Every day choices are made behind closed doors that no one wants to make. Which pets will have to be euthanized because there is no space available, no resources left for which to care for them? We often demonize animal control and shelter workers because we feel "they" are the one's making these decisions... but is that fair? Of course not! Most of those workers truly care about the welfare of animals and work their butts off to investigate reports of abuse and ensure the animals in their care receive proper treatment. So from where are these animals coming, and what is the solution? How can we as individuals end the killing of companion animals here in our communities?
Utah has made great strides in the last 30 years with the help and support of Best Friends Animal Society and many programs introduced by them "helping to decrease the killing of pets in the state’s shelters by about 59 percent." While we have seen an overall improvement in statistics, last year we still put to death around 8,000 cats and dogs who were or could have been someone's furry companion. Some pets are surrendered because they are deemed "too old" by their humans while others are picked up by animal control with no tags or I.D. Their humans are either never found or not willing to pay their impound fee. Still others are born only to be abandoned because they were not spayed and neutered to begin with.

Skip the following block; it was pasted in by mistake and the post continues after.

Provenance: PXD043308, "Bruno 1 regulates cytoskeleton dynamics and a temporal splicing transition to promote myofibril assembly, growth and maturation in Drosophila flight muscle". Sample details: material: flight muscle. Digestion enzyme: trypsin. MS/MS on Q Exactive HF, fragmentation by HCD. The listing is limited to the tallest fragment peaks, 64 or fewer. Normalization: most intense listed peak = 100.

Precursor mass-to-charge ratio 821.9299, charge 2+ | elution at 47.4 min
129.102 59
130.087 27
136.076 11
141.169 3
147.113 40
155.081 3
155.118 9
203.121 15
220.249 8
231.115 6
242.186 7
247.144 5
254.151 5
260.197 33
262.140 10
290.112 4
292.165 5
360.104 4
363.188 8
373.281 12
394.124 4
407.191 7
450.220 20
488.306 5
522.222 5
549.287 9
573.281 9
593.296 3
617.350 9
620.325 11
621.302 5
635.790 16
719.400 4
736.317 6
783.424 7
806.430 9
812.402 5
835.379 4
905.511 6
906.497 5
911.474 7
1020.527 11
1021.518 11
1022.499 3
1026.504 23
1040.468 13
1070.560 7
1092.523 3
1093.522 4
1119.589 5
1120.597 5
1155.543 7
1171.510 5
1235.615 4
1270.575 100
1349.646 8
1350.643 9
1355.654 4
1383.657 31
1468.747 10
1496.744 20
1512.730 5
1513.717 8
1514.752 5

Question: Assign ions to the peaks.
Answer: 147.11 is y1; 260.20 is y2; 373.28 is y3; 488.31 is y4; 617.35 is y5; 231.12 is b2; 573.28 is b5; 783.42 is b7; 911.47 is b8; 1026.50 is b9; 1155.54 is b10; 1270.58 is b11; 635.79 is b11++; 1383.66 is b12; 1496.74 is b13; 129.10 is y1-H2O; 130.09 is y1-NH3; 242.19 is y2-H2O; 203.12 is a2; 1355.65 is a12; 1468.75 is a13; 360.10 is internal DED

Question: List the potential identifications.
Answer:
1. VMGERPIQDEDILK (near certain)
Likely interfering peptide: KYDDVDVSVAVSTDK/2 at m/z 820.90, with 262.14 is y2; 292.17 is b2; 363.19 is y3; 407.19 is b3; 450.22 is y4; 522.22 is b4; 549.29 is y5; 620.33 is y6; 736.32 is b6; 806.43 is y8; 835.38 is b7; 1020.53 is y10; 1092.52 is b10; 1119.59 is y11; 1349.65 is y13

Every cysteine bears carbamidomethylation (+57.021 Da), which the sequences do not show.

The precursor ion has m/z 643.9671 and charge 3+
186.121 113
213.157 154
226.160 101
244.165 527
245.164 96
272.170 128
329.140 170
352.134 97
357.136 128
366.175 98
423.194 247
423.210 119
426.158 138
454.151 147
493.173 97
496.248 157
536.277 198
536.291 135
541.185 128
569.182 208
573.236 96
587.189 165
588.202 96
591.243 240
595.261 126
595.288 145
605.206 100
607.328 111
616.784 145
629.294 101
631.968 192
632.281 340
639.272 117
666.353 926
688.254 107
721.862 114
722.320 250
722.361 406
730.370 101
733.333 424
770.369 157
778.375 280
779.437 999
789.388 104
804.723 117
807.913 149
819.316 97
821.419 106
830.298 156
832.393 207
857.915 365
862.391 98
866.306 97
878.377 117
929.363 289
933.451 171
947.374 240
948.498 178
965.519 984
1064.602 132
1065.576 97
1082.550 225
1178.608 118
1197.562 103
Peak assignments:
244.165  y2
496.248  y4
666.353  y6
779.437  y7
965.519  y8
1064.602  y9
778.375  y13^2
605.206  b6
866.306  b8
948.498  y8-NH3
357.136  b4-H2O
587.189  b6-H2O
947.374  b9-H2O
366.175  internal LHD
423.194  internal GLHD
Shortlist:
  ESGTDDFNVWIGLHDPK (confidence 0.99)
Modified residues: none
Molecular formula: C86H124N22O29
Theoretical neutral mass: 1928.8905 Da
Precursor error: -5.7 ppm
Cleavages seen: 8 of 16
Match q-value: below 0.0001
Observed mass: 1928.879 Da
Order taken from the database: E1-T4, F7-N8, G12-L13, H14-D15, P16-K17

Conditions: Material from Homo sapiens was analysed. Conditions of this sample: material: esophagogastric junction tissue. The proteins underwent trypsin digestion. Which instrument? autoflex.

We as a rescue can only care for as many animals as we have room and fosters...and sadly money too is a factor. Vaccinations, spay/neuter, microchipping not to mention food and additional medical care and housing costs do not come free. We see urgent posts, emails and instant messages daily requesting a place for a pet or they will be put down. It hurts me to see these images coming in daily knowing that we can't save each and every one... but I feel like we SHOULD and that one day we CAN! Together and as a community we are certainly stronger with many more resources at our disposal than as individuals. I certainly don't have all the answers, and there are many excellent resources out there detailing what one can do to help in general such as TNR and most importantly to spay or neuter your own pet.
My hope in writing this is that it will resonate with someone and motivate them to take a step toward helping one of the thousands of animals killed each year in Utah. Organizations such as ours need a network of willing foster homes with whom we can place animals while saving precious money on an actual brick and mortar building. This allows each of us the ability to make a difference in our communities one pet at a time by providing a loving home environment for them while waiting for permanent placement. This type of network ultimately frees up space in our shelters and will hopefully help to reduce companion animal deaths due to overcrowding and lack of resources.
If you would like to find out more about what you can do to help, please visit our Ways to Help page. Many of these "ways" are completely FREE for the user but benefit UVAR and our animals greatly. We appreciate the effort, support and time of each and every one of you. Together we really CAN make a difference.